PP12-89: Reimbursement of Orphan Drugs in EU-5 between 2010-2019: A Landscape Assessment
The study aimed to assess the current health technology assessment (HTA) landscape of orphan drugs in EU-5 and compare and identify the key drivers of reimbursement decisions across HTA agencies in these countries. Co-Authors: Suprapta Ghosh; Mou Chatterjee; IQVIA, Gurugram, India
All drugs that were granted orphan designation between 2010-2019 by European Commission (EC) were identified from the European Medicines Agency website. Current HTA decisions for the EC-approved orphan drugs were analyzed using IQVIA™’s proprietary platform HTA Accelerator across EU-5 HTA agencies.
A total of 74 drugs were granted orphan designation for 86 unique orphan conditions, between 2010-2019, by the EC. Among these 74 drugs, 48 received authorization, 8 received conditional authorization, 3 are not authorized yet, 4 were refused authorization and 11 were voluntarily withdrawn by the manufacturer. 73% (n/N=35/48) of the authorized drugs used patient-reported outcomes (PROs), indication-specific surveys and quality of life (QoL) questionnaires as supporting evidence for HTA evaluations. Additionally, data from real-world studies were also used by 58% (n/N=28/48) of the authorized drugs. Among the studied HTA agencies, highest number of assessment reports were published by HAS for 37 authorized orphan drugs, followed by G-BA for 30 drugs and IQWiG for 28, whereas AETSA published the least for only 3 drugs. Among the authorized drugs, Imbruvica had the highest number of HTA submissions (n=34). Majority of submissions with positive recommendation were provided by HAS (n=45), followed by G-BA (n=36) and SMC (n=17). NICE submissions had the highest number of ‘positive recommendation with restrictions’ (n=18), with 'use in specific patient subgroup', 'contingent on risk sharing agreement', and 'treatment sequence' being the common restriction criteria. Positive recommendations were driven by demonstration of ‘significant clinical benefit’, ‘robust economic analysis’, ‘addressal of high unmet need’ or ‘innovative nature of the product’. Highest number of submissions with negative recommendation was provided by SMC (n=20) citing ‘insufficient clinical evidence’ and ‘non-robust economic analysis’. Among all HTA submissions, cost-utility analysis was the most commonly reported economic analysis. To enable favorable patient access, simple discount on list price was commonly recommended by the HTA agencies.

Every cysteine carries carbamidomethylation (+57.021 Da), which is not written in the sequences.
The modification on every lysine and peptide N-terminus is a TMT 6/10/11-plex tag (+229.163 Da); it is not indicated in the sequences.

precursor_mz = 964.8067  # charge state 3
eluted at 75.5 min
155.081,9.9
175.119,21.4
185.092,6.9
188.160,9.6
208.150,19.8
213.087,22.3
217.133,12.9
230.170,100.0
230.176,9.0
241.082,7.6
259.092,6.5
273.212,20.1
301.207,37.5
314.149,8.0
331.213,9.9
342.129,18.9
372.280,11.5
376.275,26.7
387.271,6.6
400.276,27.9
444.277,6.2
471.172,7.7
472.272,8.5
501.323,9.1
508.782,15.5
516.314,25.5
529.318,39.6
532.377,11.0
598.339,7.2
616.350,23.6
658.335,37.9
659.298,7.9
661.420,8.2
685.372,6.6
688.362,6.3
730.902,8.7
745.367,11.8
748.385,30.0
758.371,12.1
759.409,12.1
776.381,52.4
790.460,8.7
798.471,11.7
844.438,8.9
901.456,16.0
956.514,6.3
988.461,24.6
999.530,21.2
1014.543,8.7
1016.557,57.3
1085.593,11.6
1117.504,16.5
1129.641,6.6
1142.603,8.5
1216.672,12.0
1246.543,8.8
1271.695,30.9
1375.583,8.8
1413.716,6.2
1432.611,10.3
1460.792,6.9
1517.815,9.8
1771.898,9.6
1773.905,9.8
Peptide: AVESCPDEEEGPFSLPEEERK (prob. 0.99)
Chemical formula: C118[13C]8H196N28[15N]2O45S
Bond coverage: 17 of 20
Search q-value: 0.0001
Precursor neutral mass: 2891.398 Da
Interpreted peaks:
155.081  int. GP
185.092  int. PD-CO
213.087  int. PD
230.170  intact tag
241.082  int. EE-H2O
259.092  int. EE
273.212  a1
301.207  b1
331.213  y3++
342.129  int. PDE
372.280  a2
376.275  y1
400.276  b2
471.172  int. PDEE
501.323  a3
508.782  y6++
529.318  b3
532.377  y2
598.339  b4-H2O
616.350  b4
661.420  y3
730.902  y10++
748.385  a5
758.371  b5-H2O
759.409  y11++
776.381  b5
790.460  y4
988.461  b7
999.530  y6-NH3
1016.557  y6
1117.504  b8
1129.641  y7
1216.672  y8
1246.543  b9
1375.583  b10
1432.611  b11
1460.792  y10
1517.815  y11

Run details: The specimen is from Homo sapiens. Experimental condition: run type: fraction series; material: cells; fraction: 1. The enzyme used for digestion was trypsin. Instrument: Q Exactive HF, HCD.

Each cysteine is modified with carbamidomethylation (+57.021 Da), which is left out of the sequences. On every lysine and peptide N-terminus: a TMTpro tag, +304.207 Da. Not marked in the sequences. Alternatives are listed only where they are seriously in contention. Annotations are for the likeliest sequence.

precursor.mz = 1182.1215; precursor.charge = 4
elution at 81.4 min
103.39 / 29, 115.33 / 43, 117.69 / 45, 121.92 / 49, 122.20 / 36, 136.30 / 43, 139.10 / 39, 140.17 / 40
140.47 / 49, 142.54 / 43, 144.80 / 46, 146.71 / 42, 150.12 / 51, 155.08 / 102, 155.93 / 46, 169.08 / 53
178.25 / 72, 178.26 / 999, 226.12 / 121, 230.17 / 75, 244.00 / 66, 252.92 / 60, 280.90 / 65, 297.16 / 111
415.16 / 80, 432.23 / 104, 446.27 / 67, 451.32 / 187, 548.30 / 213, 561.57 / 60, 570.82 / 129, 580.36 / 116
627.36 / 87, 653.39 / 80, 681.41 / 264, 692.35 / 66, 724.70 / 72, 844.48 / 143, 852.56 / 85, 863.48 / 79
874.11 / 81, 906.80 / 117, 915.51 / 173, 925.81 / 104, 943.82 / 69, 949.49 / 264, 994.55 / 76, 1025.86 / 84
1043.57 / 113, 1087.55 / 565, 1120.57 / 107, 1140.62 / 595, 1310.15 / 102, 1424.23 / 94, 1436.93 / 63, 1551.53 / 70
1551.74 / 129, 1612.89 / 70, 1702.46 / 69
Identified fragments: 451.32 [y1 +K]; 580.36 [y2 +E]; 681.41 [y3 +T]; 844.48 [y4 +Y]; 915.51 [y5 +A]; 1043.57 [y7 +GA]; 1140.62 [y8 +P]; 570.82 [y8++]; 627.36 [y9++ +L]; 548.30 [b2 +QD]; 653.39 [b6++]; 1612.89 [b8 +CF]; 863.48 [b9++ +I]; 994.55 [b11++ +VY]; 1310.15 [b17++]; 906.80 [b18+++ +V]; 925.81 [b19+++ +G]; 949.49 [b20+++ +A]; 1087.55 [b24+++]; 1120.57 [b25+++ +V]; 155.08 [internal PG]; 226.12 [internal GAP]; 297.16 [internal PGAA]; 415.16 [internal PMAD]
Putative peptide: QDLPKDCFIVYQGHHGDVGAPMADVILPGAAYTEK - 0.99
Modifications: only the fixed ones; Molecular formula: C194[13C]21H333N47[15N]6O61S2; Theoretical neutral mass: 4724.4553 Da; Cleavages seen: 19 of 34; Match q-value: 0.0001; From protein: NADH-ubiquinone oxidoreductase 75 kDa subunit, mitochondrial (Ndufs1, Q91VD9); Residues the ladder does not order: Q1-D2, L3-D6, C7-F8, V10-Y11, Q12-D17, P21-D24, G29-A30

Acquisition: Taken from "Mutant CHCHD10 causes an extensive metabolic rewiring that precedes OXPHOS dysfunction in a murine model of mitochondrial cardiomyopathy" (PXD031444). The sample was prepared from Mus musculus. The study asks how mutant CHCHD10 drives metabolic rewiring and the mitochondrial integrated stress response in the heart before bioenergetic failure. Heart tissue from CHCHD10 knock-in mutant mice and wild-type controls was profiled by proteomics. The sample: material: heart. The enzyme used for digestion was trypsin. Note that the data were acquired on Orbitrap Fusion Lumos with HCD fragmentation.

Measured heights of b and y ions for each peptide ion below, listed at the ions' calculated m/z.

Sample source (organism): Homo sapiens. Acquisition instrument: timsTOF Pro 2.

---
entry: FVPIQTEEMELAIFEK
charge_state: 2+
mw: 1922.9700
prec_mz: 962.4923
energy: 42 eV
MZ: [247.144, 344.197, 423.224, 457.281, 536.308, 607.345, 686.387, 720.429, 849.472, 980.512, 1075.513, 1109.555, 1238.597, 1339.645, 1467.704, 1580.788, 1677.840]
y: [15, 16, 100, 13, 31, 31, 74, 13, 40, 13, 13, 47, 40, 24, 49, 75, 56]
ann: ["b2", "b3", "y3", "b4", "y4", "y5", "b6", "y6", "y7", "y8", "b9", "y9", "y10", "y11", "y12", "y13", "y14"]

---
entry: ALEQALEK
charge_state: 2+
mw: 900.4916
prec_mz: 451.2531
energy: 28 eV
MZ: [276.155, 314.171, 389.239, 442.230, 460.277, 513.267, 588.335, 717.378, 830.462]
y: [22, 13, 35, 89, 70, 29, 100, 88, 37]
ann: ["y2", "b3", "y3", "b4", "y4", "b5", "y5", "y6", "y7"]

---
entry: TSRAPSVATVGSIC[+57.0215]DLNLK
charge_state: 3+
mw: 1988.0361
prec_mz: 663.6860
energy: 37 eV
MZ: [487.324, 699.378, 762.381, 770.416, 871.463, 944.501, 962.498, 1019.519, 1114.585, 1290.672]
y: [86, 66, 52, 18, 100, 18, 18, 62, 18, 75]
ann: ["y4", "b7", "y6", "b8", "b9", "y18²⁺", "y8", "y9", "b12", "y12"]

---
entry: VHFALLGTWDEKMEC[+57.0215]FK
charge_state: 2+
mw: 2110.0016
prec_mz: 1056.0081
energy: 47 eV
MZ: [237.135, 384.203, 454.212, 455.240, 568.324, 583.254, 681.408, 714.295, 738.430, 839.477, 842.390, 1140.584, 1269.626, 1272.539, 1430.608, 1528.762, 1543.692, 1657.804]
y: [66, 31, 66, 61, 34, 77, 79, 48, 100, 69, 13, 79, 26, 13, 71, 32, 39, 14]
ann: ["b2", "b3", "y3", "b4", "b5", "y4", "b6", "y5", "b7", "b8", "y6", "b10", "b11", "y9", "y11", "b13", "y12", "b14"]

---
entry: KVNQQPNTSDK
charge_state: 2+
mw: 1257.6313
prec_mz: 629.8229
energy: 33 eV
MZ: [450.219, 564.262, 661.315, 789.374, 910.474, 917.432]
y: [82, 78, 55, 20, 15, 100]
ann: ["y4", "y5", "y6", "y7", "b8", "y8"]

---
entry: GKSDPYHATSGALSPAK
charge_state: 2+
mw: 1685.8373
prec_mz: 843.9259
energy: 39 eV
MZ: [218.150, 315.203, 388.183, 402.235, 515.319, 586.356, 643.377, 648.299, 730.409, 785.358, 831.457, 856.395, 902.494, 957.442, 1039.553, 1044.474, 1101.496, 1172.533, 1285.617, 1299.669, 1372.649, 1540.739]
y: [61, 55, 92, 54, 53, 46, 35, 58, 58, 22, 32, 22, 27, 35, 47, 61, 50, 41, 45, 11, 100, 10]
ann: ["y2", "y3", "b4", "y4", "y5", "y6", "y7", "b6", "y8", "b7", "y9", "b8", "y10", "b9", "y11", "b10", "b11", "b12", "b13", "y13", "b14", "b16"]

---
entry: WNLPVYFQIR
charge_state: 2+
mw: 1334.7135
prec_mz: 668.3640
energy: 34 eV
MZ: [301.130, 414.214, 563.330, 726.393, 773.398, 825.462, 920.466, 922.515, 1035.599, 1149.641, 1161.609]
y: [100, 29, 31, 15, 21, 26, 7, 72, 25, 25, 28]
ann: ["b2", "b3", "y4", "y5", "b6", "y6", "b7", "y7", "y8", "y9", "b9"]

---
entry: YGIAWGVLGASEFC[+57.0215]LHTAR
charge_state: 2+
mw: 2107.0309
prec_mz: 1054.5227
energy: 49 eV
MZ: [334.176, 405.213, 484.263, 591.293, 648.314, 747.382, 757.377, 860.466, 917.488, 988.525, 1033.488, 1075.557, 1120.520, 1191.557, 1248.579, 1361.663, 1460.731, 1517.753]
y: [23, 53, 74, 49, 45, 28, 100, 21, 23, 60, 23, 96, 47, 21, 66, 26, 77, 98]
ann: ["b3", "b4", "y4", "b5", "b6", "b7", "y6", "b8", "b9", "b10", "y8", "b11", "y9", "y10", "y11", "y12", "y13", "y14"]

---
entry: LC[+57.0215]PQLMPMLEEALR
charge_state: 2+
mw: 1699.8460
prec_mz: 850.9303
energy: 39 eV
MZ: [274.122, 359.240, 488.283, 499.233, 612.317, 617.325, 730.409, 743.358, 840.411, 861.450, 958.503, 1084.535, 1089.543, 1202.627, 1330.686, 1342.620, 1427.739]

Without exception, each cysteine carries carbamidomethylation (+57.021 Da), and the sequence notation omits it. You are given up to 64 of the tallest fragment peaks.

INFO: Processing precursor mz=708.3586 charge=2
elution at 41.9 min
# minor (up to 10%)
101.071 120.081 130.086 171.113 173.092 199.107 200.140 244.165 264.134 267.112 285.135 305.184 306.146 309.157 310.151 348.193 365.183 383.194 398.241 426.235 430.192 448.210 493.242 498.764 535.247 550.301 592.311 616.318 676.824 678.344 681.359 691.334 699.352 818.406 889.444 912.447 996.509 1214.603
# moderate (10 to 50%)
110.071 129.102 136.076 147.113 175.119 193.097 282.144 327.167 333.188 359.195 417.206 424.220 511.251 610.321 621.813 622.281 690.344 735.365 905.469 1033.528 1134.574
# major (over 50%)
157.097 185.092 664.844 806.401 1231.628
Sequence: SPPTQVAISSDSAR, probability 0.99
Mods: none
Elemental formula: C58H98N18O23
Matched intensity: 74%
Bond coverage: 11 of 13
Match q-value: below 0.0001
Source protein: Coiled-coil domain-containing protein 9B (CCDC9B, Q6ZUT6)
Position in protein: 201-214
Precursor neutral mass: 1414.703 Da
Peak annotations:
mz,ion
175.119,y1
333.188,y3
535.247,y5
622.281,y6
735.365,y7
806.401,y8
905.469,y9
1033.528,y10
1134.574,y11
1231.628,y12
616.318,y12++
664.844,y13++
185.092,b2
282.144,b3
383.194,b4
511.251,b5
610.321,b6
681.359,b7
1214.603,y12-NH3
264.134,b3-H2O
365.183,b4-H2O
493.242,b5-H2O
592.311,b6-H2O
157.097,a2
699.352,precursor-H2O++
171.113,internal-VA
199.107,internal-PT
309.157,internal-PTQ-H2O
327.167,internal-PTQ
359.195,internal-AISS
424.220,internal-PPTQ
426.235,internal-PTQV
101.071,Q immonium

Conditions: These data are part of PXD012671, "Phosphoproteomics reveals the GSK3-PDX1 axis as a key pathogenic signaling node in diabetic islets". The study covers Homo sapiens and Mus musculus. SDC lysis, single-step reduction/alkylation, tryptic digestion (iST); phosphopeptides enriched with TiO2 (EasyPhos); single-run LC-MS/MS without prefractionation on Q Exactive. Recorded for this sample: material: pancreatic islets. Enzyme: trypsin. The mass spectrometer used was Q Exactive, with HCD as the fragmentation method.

In the last decade, more than half of the drugs designated as “orphan drug” received marketing authorization by EMA indicating focus towards addressing unmet need in orphan disease area. Majority of these drugs received positive reimbursement recommendations across HTA authorities in the EU-5 countries. Orphan diseases are challenging to study majorly because of its low incidence, which results in insufficient or poor-quality clinical evidences that often leads to negative recommendation. Therefore, evidences derived from real-world studies and PROs can support regulatory and HTA assessments, which is evident from the analysis of HTA landscape of the approved orphan drugs in last decade. Furthermore, detailed analysis of the published HTA assessment reports of recently approved orphan drugs helps to identify the key decision drivers of favorable reimbursement decisions in orphan conditions and facilitates patient access to innovative treatment options.